The Devote is Liv’s first-ever gravel bike. It’s no surprise the company is making a foray into the growing world of gravel, but it’s exciting to see more women centred in the gravel discussion and pushing for even more female representation.
Rebecca Rusch, the founder of the popular Rebecca’s Private Idaho race, says she had 35 per cent female participation at her event last year. “That’s really high for an endurance cycling event,” she says, “but I’m gunning for 50 per cent.”
Rusch was one of the Liv riders who tested the Devote and gave feedback on the development. Things like the seat tube angle and reach length were changed before the final product was released.
Liv takes its commitment to designing bikes for women seriously, and this bike was no exception to its 3F bike design philosophy.
Visually, the Devote Advanced Pro looks great. The iridescent matte steel blue frame features little white visual design touches and a clean look with internally routed cables. The bike (which comes in XS-L) is also covered in mounts for fenders, racks and three bottle cages.
Riding the Devote
I found that the additional bottle cage very handy for long rides, particularly in more remote areas. I looked forward to one of these rides at a cottage in Algonquin Park, where I had planned out what looked like an awesome route on local trails.
Heading out, I was full of confidence and easily took on the hilly gravel roads that lead to the beginning of the route. The entry to the path seemed a bit more sand than gravel but I figured it would eventually harden up and I got on my way.
The Devote is spec’d with tubeless Maxxis 40c Velocita AR tires—light, fast-rolling, high volume slicks. Luckily, they were pretty much the exact tire I would have chosen for what turned into 25kms of deluding myself into thinking that eventually, sand would turn into hard-packed gravel. Thankfully, even in the loosest bits, I was able to maneuver easily with micro-adjustments and a bit of muscle.
The tires, mounted on Giant’s CXR 2 Carbon Disc wheels, are a bit of a unique choice. They are somewhat slippery on wet and muddy trail conditions, but riding on the pavement I realized that they help showcase the versatility of the Devote. This bike is fast—riding it with higher tire pressure I beat some PRs on local road segments that I’d previously set on a road bike. The compact geometry is conducive to an aero position and the bike feels stiff and light.
Giant moulds the front triangle of the frame as one continuous piece of raw carbon. The composite frame and fork make the bike lightweight and nimble. Climbing on pavement, gravel and even punchy, single-track hills felt easy and smooth. I described the Devote to a friend as “zoom-y”—the type of ride that makes you want to kick up the gears and sprint up a hill.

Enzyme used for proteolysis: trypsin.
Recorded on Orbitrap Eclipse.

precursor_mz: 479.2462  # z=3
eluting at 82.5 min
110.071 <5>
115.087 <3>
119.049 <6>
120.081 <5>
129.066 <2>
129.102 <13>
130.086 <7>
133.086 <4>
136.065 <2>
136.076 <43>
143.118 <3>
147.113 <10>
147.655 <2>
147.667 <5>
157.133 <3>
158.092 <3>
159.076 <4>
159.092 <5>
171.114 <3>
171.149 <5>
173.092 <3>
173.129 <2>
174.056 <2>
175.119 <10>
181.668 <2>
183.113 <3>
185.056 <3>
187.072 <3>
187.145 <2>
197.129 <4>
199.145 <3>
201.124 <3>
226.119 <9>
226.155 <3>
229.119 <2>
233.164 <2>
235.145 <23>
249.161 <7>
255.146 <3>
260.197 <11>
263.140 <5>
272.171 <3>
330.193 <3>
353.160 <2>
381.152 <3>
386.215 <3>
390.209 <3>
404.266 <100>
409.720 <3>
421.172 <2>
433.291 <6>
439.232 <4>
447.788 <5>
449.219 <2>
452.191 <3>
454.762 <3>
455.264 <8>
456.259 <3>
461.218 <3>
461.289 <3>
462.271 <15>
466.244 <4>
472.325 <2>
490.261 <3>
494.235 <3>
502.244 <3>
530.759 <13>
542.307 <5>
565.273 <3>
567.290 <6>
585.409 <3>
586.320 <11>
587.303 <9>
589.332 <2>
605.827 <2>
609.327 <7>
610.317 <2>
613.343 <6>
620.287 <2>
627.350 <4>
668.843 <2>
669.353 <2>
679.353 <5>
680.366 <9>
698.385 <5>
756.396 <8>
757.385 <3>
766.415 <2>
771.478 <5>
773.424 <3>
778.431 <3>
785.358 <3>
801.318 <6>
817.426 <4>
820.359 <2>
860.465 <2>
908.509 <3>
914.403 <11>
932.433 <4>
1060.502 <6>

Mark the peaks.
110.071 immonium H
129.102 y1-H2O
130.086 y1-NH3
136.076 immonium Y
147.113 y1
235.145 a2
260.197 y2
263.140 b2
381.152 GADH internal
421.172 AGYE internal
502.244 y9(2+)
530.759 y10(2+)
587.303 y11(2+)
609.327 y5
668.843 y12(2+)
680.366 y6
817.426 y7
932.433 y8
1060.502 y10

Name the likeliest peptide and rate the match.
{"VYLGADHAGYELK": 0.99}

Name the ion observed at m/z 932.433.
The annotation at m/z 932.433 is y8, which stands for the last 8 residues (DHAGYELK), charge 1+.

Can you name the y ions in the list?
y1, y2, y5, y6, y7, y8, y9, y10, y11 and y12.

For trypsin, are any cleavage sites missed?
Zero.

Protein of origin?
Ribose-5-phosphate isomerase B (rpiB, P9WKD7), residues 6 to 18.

The 12-speed SRAM Force eTap AXS certainly adds to the zoom. The ability to immediately electronically shift with the SRAM Force eTap AXS 2×12 drive train and 10-36 cassette and 43/30 chainrings come in super handy when taking on quick gradient changes.
Going downhill, the flat-mount disc brakes do their job when needed and the Devote’s geometry makes it easy to shift weight towards the back of the bike. If you’re looking to take on more technical riding, it’s possible to switch out for a 30.9 dropper post to the Liv Devote Advanced Pro. You could also opt for the backcountry ready Devote Advanced 1, which comes spec’d with a dropper post, 11 speed GRX drivetrain and Maxxis Rambler 700x45c tubeless tires.
I was surprised how well the Devote Advanced Pro (advertised as a gravel race-ready bike) did on more single-track-style rides. The bike has Giant’s oversized fork steerer tube technology which is designed to provide precise front-end steering performance. The fork and the frame have clearance for up to 45c tires on 700C wheels and 50c tires on 650B wheels.
The only issue I had taking this bike on trails was the lowered bottom bracket, which lends the bike stability but doesn’t leave much clearance for tree stumps and other elevated ground features. Fortunately, the X-Defender downtube protector protects the downtube and the bottom bracket from paint scrapes and damage.
Comfort on long rides
Normally, jumping into a long ride on a new bike will result in some level of post-ride aches but after a long gravel ride on the Devote, I felt great. This was partly helped by the Giant’s proprietary D-fuse vibration dampening system featured on the bike. The flared drop Giant Contact SLR XR D-Fuse handlebars are stiff but, working with Liv’s new all-condition bar tape with smart gel backing, they effectively absorb road shock and offer a variety of hand positions. The seat post has “D-shaped” tubing with a round front and flattened rear section which adds compliance without the unwanted complexity or weight associated with pivots or inserts.
I found myself choosing the Devote over my commuter for city riding, simply because it was so fun and comfortable. The Liv Approach saddle that comes stock on the bike was comfortable for anything from five-hour rides to commuting sans chamois post-five hour ride (the true test of a saddle if you ask me).
Kaysee Armstrong, two-time winner of Rebecca’s Private Idaho, was one of the Devote testers. “I think riders will agree,” she says, “the Devote is the ultimate adventure bike that is ready for any challenge.”
My favourite part of the Liv Devote Advanced Pro is that it was designed for a diverse range of rides and conditions, but it still has the vibe of a fast, race-ready bike. It’s nice to have the option to not only go on an adventure, but to feel like you can challenge yourself to go faster, longer and harder as you explore.